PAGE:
Banking & Money Laundering Risk

Iranian financial institutions remain locked out of the U.S. financial system, and therefore cut off from much of the global financial system. International banks have been hit with $16 billion in fines since 2009 for violating U.S. sanctions on Iran. The U.S. continues to designate the entire Iranian financial sector as a jurisdiction of primary money laundering concern under Section 311 of the USA PATRIOT Act and the 2012 National Defense Authorization Act.

With the serious money laundering issues in Iran, the risks associated with banking in Iran, and therefore business broadly, continue to be significant, as strong penalties remain for those institutions that directly or indirectly facilitate prohibited transactions.  

Financial Transaction Risk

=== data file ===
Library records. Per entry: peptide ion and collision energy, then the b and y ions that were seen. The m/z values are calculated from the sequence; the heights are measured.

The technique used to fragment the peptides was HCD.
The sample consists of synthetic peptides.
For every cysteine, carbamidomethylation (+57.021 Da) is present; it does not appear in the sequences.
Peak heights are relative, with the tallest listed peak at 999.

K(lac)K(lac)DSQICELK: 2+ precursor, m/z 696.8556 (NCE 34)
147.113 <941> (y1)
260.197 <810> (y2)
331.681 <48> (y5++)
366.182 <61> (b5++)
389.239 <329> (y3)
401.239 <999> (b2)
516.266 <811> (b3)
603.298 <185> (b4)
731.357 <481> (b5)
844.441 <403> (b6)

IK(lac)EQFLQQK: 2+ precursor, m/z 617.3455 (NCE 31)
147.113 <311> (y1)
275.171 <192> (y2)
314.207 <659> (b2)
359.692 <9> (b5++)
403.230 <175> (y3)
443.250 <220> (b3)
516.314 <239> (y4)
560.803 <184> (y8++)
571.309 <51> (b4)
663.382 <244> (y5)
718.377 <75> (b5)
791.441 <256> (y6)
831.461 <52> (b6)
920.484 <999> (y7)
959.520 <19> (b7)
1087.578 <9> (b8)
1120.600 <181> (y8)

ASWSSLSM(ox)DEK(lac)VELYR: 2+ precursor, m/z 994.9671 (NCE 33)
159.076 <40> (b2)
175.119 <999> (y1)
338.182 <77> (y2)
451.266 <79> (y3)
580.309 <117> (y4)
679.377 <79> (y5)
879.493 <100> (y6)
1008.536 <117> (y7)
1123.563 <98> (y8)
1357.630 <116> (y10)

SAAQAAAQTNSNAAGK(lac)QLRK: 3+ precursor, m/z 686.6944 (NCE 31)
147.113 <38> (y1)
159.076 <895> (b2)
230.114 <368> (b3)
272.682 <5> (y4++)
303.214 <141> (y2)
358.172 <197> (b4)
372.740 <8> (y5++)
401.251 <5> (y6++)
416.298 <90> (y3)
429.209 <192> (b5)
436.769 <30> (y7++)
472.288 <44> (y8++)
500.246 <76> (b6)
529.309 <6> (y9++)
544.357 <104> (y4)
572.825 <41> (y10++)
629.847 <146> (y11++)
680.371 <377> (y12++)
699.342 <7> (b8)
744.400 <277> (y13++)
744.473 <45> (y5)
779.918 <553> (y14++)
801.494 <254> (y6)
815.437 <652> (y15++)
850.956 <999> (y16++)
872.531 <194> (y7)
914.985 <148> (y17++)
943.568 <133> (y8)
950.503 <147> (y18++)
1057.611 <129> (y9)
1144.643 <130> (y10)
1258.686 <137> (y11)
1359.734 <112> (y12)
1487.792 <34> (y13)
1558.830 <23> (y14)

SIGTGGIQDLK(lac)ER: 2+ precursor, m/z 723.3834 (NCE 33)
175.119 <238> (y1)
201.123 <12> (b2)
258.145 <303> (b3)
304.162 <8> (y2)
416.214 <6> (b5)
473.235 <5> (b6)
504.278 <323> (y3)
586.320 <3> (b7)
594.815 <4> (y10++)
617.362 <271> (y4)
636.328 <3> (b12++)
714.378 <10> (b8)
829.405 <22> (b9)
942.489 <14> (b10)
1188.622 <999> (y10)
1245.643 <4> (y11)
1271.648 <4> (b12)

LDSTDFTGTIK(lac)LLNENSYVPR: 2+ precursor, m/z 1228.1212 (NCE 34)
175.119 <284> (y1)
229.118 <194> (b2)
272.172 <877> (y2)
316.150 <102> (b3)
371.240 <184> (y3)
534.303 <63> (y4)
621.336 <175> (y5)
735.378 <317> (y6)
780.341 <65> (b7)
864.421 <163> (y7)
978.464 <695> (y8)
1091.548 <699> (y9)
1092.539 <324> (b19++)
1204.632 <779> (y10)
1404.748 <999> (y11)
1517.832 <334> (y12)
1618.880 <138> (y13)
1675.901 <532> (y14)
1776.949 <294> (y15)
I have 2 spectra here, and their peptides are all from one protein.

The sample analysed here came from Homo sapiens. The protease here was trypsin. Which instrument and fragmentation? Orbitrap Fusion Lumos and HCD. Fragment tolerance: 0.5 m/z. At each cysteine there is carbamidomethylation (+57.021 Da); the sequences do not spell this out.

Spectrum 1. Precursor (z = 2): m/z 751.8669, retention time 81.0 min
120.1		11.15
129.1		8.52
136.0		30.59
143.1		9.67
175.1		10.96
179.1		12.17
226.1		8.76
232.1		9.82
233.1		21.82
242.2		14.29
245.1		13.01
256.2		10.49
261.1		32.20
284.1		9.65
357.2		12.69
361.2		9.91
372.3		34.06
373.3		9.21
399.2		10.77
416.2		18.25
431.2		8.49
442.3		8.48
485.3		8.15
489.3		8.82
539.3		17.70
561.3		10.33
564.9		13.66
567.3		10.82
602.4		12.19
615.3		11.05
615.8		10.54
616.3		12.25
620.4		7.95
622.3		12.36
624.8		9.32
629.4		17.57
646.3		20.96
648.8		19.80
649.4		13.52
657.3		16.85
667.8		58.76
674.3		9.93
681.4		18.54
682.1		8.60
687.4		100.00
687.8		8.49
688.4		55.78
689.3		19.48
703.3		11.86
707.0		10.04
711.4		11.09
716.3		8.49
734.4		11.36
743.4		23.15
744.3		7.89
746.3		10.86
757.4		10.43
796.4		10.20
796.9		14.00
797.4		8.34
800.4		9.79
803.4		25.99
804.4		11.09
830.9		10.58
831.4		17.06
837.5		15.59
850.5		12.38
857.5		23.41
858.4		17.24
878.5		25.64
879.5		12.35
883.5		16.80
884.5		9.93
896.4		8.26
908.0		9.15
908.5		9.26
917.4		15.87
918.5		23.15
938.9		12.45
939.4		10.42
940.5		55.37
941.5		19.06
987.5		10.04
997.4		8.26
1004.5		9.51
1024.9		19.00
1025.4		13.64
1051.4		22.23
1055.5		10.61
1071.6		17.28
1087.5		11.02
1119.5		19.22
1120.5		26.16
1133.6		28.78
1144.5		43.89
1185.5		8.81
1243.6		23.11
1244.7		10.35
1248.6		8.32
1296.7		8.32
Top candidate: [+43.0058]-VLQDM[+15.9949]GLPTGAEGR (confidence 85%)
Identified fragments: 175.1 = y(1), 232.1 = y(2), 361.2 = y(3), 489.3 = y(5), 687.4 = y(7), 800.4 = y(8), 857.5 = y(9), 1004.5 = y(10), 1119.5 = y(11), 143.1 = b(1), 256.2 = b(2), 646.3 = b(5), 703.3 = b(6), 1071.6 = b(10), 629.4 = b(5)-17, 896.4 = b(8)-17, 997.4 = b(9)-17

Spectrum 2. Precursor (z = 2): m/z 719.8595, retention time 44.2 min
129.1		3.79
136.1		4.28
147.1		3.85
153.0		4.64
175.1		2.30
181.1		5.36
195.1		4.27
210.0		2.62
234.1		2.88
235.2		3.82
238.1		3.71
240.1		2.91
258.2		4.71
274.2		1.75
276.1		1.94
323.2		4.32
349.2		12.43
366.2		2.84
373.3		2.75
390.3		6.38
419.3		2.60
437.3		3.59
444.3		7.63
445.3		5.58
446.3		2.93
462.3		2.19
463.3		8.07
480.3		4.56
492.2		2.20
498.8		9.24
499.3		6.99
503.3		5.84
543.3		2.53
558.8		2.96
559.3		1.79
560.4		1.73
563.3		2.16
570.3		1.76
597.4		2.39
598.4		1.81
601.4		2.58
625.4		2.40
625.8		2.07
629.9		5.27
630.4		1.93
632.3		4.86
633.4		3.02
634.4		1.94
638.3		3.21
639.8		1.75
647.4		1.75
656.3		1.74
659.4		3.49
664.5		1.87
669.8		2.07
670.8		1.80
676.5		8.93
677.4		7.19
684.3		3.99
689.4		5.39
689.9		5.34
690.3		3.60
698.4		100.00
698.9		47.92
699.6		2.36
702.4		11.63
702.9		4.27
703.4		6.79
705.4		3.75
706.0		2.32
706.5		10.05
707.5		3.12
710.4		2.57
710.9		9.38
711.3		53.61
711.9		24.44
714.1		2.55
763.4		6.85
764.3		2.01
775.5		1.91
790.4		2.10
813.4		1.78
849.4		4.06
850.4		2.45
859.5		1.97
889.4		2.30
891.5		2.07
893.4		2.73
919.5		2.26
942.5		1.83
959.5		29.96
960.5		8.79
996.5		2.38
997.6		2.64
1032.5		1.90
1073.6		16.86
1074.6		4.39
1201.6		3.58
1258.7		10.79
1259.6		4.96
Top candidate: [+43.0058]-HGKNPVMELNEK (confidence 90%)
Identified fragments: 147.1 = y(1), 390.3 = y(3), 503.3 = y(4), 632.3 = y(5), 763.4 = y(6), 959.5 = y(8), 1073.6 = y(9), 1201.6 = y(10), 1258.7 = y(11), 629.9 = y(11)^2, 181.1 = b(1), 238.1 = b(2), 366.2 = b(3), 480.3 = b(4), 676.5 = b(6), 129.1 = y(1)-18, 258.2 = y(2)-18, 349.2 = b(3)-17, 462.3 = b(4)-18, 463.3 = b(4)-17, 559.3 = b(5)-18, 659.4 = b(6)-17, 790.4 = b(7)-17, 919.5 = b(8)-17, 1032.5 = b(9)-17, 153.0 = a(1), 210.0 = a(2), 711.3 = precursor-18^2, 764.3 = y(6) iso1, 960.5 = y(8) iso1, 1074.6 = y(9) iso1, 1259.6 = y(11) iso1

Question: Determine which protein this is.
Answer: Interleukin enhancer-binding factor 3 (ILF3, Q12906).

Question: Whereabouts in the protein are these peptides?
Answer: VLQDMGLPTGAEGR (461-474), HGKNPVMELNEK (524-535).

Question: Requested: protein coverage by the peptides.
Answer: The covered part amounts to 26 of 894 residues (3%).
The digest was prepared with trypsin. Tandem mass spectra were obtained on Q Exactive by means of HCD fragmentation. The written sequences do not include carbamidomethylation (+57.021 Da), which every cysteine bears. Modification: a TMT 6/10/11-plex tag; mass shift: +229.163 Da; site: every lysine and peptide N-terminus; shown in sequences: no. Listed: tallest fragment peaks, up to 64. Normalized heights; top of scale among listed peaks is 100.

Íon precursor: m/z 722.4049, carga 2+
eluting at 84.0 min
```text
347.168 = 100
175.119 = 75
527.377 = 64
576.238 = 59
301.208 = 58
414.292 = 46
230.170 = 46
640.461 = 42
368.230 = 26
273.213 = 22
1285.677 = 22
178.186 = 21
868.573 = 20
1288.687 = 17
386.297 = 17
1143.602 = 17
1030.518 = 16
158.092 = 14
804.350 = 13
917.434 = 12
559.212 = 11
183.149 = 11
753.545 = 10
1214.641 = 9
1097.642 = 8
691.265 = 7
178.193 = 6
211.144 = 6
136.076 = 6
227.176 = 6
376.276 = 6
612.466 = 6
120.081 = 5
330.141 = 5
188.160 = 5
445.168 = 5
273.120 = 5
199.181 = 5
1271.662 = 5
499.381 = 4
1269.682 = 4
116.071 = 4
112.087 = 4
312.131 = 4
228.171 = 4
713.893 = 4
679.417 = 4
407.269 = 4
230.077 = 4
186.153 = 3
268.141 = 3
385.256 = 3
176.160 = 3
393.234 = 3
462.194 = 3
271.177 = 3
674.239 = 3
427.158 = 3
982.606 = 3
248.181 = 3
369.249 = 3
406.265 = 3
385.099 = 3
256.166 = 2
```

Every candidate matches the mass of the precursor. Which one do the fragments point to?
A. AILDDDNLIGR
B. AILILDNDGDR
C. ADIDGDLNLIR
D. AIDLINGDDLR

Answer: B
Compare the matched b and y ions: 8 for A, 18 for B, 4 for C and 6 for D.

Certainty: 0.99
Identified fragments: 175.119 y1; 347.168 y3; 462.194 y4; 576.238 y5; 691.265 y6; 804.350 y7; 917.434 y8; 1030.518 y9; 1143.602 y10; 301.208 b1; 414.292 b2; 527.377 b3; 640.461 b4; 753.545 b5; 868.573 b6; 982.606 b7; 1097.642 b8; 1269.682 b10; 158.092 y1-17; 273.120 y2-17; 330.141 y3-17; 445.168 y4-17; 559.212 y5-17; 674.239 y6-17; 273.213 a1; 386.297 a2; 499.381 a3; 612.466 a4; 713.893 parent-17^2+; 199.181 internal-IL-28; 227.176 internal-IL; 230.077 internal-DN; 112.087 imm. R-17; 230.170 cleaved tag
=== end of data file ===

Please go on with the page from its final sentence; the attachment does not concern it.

The Islamic Republic has had ample opportunity to ensure its financial sector meets global money laundering and counter-terrorist standards. Following the Joint Comprehensive Plan of Action (JCPOA) in 2015, the FATF gave Tehran four years to pass and enforce measures that would lead it to be taken off the blacklist, which is reserved for “high-risk jurisdictions,” and calls upon all member states to apply “enhanced due diligence, and in the most serious cases, countries are called upon to apply the counter-measures to protect the international financial system from the ongoing money laundering, terrorist financing and proliferation financing risks emanating from the country.” The efforts of technocrats and Reformists affiliated with the Hassan Rouhani administration did not succeed. Self-proclaimed revolutionaries and those in the IRGC strongly disapproved of certain FATF measures such as cutting funding of designated terrorist groups like Hamas and Lebanese Hezbollah, instead trying to insert loopholes that excluded their funding of these groups. FATF would have undermined the logic of its existence had it accepted these loopholes. That instance, alongside other outstanding issues, led FATF to re-impose counter-measures until the Islamic Republic meets FATF standards. In February 2023, FATF reaffirmed that Iran would remain on the blacklist and “remain concerned with the terrorist financing risk emanating from Iran and the threat this poses to the international financial system."